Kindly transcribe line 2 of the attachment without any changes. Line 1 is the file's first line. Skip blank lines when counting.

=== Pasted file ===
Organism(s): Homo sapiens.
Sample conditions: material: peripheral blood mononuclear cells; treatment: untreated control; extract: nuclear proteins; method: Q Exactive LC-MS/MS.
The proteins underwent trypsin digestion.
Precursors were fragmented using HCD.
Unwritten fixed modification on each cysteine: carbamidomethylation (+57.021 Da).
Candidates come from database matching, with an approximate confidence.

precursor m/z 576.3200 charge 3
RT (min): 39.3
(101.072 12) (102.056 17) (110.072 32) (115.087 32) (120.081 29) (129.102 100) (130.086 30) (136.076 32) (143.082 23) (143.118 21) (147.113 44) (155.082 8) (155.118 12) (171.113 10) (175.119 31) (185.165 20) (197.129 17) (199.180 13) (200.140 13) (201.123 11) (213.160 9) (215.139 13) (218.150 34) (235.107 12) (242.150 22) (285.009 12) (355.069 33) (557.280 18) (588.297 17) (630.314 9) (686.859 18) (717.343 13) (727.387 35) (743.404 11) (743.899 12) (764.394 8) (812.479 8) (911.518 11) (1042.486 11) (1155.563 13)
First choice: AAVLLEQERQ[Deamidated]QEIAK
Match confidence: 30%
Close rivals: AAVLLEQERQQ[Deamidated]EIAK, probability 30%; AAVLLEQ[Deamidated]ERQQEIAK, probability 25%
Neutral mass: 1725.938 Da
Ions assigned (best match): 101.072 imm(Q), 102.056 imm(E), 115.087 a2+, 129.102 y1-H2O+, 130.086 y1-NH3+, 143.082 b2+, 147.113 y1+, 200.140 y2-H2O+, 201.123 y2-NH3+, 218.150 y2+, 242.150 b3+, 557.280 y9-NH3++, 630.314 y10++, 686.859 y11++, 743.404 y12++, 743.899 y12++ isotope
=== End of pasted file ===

Sample conditions: material: peripheral blood mononuclear cells; treatment: untreated control; extract: nuclear proteins; method: Q Exactive LC-MS/MS.